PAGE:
Showcasing Rocks and Pictures in Shadow Boxes

Bold egg pattern of specimen showcase
With this box, I wanted to tell a story about the surprising contrast between the bold egg pattern and the delicate “water color” close-up I took from the top of this pattern.

Story and Photos by Kathleen Fink

There are many ways to share our love of rocks, the environments in which they are found, and the stories they have to tell. Recently, I have been experimenting with placing a rock and a photograph in a small shadow box. I find that displaying the image and object together in a way that tells a story adds a dimension to the appreciation of each.

Although I used a purchased shadow box, it is clear to me that expensive materials are not required. For example, a child might enjoy taking a beach picture and placing that inside a cardboard box, together with a rounded pebble or two. An Internet search will reveal sources for purchasing shadow boxes, as well as instructions for making them. A frame shop may be able to make a custom shadow box in the exact dimensions needed to accommodate a specimen.

Related Projects Set the Pace

Before turning to the challenges I encountered with these boxes, I would like to share two related projects that were particularly satisfying. A lapidary friend agreed to help create a photographic record of the whole process from locating a new picture jasper source to creating finished cabochons. It turns out I made the request of the right person, as he told me that making custom cabochons from rough he finds himself is one of his favorite things to do.

As a result of this project, I have the first cabochons cut from Coyote Ridge claim jasper. My pendant may look like a sandy beach, but my friend and I both know it also carries the sound of coyotes singing in the Idaho hills. What is more, I have pictures of that original outcrop in its beautiful surroundings and of the slabs from which the cabochons were cut.

Particular sections of colorful, highly patterned Morrisonite jasper look like art to me. I began taking a series of close-up photos using a digital camera with super macro capability, and was able to capture an amazing level of detail. Folks found all kinds of images, from baby bonnets to demons, in these patterns. When the opportunity presented itself to show three of my framed close-ups at an open studio event, I decided to use a shadow box so that those attending could see how the enlargement related to its specimen source.

Stones Inspire Interchangeable Fittings

Chinese Scholar's Rock display
This Chinese Scholar’s Rock resembles a camel with its neck angled to look backward. Michael Wu‘s photo of Fire Mountain is used with permission.

After that show, I kept thinking of new ideas for shadow boxes using stones in my collection. Instead of making lots of boxes, I made a series of interchangeable fittings and took a picture of each assembly as I completed it.

Each variation presented its own challenges. For example, the object and the photograph needed to be of similar levels of aesthetic interest to balance each other. I found that focused images worked better than those with too much variety. The way the stone sat in the box mattered, as did the position and size of the photographic image. In a number of cases, I needed to try three or four times before the overall composition came together. In the end, these “difficult” shadow boxes were among my favorites.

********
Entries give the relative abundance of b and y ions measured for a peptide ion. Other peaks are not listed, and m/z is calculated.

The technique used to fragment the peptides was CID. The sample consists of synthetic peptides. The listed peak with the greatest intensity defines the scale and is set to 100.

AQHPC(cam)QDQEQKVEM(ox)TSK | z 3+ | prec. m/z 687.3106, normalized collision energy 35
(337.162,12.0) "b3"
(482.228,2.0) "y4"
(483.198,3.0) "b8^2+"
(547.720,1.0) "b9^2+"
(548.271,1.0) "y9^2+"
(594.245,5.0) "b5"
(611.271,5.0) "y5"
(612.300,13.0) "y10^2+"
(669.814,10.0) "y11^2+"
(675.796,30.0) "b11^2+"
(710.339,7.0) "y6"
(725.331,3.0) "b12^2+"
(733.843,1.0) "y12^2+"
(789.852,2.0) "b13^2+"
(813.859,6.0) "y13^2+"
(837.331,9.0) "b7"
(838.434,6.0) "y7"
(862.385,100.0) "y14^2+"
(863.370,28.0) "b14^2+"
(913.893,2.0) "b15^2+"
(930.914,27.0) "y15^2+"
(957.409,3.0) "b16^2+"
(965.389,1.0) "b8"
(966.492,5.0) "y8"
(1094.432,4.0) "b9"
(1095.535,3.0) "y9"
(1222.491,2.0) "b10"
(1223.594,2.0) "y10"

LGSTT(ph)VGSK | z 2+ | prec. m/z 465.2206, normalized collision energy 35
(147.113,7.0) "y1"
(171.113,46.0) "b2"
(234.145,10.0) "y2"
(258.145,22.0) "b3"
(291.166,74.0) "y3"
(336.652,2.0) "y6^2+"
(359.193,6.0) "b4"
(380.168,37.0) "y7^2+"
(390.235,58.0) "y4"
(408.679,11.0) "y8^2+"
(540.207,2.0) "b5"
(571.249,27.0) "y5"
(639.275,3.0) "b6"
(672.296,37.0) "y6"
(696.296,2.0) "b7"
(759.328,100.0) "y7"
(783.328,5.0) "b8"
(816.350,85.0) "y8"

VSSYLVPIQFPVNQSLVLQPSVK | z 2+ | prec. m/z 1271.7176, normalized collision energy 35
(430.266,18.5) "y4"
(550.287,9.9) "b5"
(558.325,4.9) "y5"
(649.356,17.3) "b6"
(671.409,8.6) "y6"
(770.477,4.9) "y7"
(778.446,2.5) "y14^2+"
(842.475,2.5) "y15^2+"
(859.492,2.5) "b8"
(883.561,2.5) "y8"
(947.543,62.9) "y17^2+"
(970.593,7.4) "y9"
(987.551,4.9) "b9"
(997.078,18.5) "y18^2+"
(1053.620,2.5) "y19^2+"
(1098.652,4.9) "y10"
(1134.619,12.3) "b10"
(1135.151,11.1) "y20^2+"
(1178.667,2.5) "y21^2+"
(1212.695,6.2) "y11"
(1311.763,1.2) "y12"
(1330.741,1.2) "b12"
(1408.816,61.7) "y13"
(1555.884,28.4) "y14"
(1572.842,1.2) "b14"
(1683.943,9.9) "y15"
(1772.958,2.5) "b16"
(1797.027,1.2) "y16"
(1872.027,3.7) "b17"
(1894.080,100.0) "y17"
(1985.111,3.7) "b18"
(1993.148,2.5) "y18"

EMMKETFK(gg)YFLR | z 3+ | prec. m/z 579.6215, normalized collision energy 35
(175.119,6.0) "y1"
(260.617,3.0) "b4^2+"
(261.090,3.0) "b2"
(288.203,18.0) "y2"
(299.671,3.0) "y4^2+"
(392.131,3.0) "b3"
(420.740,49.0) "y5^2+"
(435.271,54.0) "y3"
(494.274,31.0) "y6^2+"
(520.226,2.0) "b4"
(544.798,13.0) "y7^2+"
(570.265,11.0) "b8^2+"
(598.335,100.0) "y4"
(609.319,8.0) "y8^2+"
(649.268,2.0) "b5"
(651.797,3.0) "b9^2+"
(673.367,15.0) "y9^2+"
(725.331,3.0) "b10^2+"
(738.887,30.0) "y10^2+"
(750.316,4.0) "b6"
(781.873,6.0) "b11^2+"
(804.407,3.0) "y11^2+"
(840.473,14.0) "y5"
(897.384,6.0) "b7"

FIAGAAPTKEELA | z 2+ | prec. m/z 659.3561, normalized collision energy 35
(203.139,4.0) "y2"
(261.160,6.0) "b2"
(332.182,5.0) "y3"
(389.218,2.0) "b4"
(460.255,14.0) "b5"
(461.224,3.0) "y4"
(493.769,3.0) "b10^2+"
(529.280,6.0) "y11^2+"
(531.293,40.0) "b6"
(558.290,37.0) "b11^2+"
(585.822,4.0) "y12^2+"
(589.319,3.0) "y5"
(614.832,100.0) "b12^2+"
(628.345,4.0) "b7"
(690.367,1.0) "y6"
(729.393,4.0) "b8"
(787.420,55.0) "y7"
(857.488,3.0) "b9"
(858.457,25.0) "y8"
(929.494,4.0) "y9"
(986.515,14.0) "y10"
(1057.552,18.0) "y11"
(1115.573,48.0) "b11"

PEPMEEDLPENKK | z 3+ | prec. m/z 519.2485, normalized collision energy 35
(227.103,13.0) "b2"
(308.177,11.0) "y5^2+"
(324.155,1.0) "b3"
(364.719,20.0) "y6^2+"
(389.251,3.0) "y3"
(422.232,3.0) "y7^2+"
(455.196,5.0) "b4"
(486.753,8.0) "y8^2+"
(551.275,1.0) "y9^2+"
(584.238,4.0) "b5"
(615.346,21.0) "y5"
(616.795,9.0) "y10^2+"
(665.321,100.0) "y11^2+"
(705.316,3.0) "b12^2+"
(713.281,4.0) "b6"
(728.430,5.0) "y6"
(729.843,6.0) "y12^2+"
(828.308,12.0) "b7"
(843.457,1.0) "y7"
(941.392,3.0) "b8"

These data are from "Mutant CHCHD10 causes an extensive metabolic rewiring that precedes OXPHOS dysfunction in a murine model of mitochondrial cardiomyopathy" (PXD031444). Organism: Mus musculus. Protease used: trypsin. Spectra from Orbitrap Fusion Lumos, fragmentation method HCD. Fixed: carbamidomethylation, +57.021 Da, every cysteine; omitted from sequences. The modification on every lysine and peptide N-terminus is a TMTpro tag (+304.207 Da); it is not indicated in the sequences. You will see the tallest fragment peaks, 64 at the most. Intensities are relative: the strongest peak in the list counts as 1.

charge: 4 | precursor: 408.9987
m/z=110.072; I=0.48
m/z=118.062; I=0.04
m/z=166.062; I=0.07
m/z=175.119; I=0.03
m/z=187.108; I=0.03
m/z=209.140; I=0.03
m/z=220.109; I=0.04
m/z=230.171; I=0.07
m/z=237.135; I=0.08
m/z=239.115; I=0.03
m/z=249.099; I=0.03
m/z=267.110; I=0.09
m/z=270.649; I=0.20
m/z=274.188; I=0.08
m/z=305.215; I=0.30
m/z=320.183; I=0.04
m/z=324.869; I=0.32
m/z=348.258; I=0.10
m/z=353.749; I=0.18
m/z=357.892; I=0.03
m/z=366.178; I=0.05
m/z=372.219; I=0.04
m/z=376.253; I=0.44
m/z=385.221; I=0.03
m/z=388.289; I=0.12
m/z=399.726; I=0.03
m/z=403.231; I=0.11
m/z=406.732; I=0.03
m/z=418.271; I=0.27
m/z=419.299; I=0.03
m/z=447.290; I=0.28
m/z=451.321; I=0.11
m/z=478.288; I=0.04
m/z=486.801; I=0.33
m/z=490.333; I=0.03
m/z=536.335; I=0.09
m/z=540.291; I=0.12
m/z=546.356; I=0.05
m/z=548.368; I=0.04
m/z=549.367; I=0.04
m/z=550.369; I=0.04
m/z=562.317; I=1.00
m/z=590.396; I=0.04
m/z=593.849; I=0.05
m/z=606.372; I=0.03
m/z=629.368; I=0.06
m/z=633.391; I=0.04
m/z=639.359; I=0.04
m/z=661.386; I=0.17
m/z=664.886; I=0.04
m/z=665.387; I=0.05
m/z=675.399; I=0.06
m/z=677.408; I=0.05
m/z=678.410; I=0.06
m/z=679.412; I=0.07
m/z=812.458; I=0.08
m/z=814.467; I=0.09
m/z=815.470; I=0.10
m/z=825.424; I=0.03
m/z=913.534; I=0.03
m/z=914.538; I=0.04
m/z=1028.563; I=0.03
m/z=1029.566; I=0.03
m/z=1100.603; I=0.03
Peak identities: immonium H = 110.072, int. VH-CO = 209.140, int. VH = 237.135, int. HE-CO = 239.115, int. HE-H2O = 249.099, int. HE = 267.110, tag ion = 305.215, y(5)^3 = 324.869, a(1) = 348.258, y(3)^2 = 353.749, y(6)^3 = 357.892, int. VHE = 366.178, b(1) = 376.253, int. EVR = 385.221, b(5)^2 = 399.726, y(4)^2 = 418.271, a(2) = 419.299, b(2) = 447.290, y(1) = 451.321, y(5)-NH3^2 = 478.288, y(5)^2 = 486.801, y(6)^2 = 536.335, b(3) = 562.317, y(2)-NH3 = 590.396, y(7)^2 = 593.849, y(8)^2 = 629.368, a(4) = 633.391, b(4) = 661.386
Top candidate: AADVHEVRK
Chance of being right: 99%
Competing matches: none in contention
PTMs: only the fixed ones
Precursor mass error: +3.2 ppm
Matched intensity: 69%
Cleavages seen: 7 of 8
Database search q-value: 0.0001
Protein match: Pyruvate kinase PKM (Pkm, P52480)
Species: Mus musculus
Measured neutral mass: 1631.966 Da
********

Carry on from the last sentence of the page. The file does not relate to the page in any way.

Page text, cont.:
Taking the photographs presented its own set of challenges. When polished specimens were involved, I carefully positioned them to minimize light splashes and reflections, and sometimes waited for an overcast day. For those interested, Photographing Minerals, Fossils, & Lapidary Materials, by Jeffrey Scovil (Geoscience Press, 1996), provides expert assistance on how to use rigs and polarizing filters to achieve consistently good results.

Photographic Consideration

One of the considerations composing shadow boxes was whether I already had an

Multi-shadow box wall display
There are many ways to combine a shadow box with framed pictures to create an interesting wall display. Here, the theme is Morrisonite jasper close-ups.

appropriate photograph or could take one to support my idea. For the most part, I limited image manipulation to basic cropping, size adjustments, and placement on the page. I saved images using recognizable file names and found a separate draft folder was very useful for making experiments. If I plan to publicly exhibit my shadow box, I always get permission before using another photographer’s work.

After printing the final format on heavy paper, I carefully cut out the 7½-inch square that fits the back of my shadow box. I used a cardboard template to assist with this, but a cutting line could easily be added to the format.

Final assembly was the simplest part of making these shadow boxes: I placed the image in the back of the shadow box before placing the rock or other object on the surface in front. If I want to keep a particular version up on my wall for a while, I add two thin strips of wood to either side of the square to hold it in place. These strips of wood fit tightly, so no glue is required.

Shadow Box Topics

Field trips and lapidary projects are just two of the more obvious subjects around which to create a shadow box. The relationship between the image and the object need not be immediately obvious to others for a shadow box to be highly meaningful to you. If I could locate a photograph of a coyote singing that I liked, I could make a most interesting shadow box with that and a piece of Coyote Ridge jasper. If anyone asked about this unusual combination, I would have a most interesting story to tell.

For those of us who love taking pictures, collecting rocks, and sharing the special stories certain stones have for us, a shadow box is a natural creative outlet.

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